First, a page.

Horse sees something scary and freezes up, so rider thinks “ooooo, poor horsey it OK”, person gets all compassionate and caring for the horse, wants to show the horse that they will protect it, and take care of them, gets off the horse, leads them past the “scary thing”, gets back on, and rides to the next scary thing thinking the whole time “I really showed my horse that I will protect it. Yay”; and then they have trouble with a horse freezing up and can't figure out why or how to fix it.


The trouble is, horses don’t feel comfortable when their human starts getting all protective and stuff, what THAT tells them is that there IS something to be scared of.


What I'm guessing you will have to do with this horse is to teach it that it can have some confidence in your judgement, and to have a healthy dose of respect for you ( really, the former follows the latter). Get some good respect exercises going on the ground to get it started then carry that through to its back and you should be OK. And don’t be afraid to have a quirt or a pair of spurs ready if you need them, its better to have them and never need to use them than to need to use them and not have them. And, use them right once or twice and you shouldn’t have to use them again, they are only as tough, or harsh, as you make them.


What you will have to try to get is scenario B)


Horse freezes up when it sees something scary. Rider, who had their mind on the job at hand and was focused on where they were going/what they were doing, thinks “what the hell?” looks at horse and says “what's your problem, c'mon, lets go” and asks horse to continue like there is nothing there (which is almost always the case anyway); then makes the horse get its act together if it doesn’t keep on as it was in the first place.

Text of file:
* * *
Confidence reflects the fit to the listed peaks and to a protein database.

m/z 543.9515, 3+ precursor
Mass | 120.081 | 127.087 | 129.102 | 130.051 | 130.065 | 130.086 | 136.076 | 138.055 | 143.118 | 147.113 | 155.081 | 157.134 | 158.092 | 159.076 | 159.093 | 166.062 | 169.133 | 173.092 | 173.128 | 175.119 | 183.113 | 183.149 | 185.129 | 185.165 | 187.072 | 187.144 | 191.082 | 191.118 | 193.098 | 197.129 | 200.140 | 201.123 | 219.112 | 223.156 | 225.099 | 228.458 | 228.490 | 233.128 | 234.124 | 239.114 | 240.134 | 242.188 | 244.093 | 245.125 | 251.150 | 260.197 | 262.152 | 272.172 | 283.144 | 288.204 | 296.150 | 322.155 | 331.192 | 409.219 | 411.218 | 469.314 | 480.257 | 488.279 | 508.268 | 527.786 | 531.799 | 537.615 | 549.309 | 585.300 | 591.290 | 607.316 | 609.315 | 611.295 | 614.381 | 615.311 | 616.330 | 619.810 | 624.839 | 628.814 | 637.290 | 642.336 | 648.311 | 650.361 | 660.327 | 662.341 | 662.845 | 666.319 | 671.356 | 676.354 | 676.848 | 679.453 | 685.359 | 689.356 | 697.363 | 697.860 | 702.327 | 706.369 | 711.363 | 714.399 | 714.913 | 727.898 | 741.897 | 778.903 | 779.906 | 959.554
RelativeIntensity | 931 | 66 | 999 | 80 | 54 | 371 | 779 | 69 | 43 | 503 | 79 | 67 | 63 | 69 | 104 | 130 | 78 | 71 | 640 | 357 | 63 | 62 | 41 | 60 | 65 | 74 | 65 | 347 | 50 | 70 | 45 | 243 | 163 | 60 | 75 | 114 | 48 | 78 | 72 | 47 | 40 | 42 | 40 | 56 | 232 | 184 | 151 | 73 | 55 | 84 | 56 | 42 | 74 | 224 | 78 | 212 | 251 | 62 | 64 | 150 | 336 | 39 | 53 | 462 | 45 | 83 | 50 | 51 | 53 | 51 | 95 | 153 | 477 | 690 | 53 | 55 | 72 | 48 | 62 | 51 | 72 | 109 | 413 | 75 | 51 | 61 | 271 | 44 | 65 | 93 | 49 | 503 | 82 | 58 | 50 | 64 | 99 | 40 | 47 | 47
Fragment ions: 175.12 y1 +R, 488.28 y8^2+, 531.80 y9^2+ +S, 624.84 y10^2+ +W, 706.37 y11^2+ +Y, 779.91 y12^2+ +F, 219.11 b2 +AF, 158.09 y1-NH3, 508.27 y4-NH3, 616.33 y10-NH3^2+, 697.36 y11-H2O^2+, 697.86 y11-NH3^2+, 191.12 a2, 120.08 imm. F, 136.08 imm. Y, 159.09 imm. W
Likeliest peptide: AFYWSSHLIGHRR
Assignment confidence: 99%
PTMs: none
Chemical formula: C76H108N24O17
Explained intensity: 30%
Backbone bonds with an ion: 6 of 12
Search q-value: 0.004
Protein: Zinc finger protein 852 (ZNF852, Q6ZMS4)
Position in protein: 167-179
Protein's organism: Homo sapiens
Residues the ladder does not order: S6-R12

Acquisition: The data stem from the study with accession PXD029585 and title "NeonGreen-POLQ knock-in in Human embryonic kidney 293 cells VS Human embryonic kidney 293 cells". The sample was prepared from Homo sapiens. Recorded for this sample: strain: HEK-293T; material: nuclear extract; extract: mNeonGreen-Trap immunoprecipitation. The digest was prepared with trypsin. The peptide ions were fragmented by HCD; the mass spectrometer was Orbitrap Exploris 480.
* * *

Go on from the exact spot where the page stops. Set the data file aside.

Get its respect and show it, and continue to show it. That it can trust you, don’t go getting worked up about anything when it does, and it will trust you and it will keep walking out with no problems.
I guess at first you might not be able to get it going straight out, you might have to just loosen its feet up a bit, maybe get it moving sideways back and forth and/or back it up or something , to get it unstuck. But focus in your own mind on getting it moving and remain cool and the horse will pick up on that and, if it respects you, it will trust you and soon enough it wont bat an eyelid at what used to make it freeze up.


Trouble is, when you give it back to the owner, don’t be surprised if they come back to you complaining that its still doing the same old stuff, freezing and not moving.
dashygirl and Cherie like this.
     
    01-30-2013, 11:21 AM
  #7
Green Broke
I'm working a TWH who had mastered the art of spook and spin. With some correction I now have her freezing then thinking about spinning. Much nicer then walking calmly then being suddenly on your back watching your horse run from you, lol. Now that I'm much wiser to her games I don't let her stop moving straight no matter what. I use legs and my voice, as soon as she hesitates with that I go right for the ends of my split reins and give a couple hard whacks, plus my legs. The name of the game is never letting her stop in the first place. Then, at a more convenient time, I'll try to work them around the thing that was scary. The more things you can get them to chill out about the more the tend to "generalize" things.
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    01-30-2013, 02:57 PM
  #8
Foal
When he stops, perhaps you can turn him around and then ride him forward again in the original direction? Not sure if this is a very good tip, but shouldn't hurt to try anyway
     
    01-31-2013, 10:38 AM
  #9
Foal
For whatever reason my gelding is a problem with a specific corner in my arena. He loses if focus whenever we near it and rides like he's going to be attacked. I simply work him on the other side of the arena until its time for a break, then I calmy walk him to the corner in question, drive him as deep as I can without a problem and relax. After a a couple minutes im back to work. Its helped me a great deal, make that corner a good place.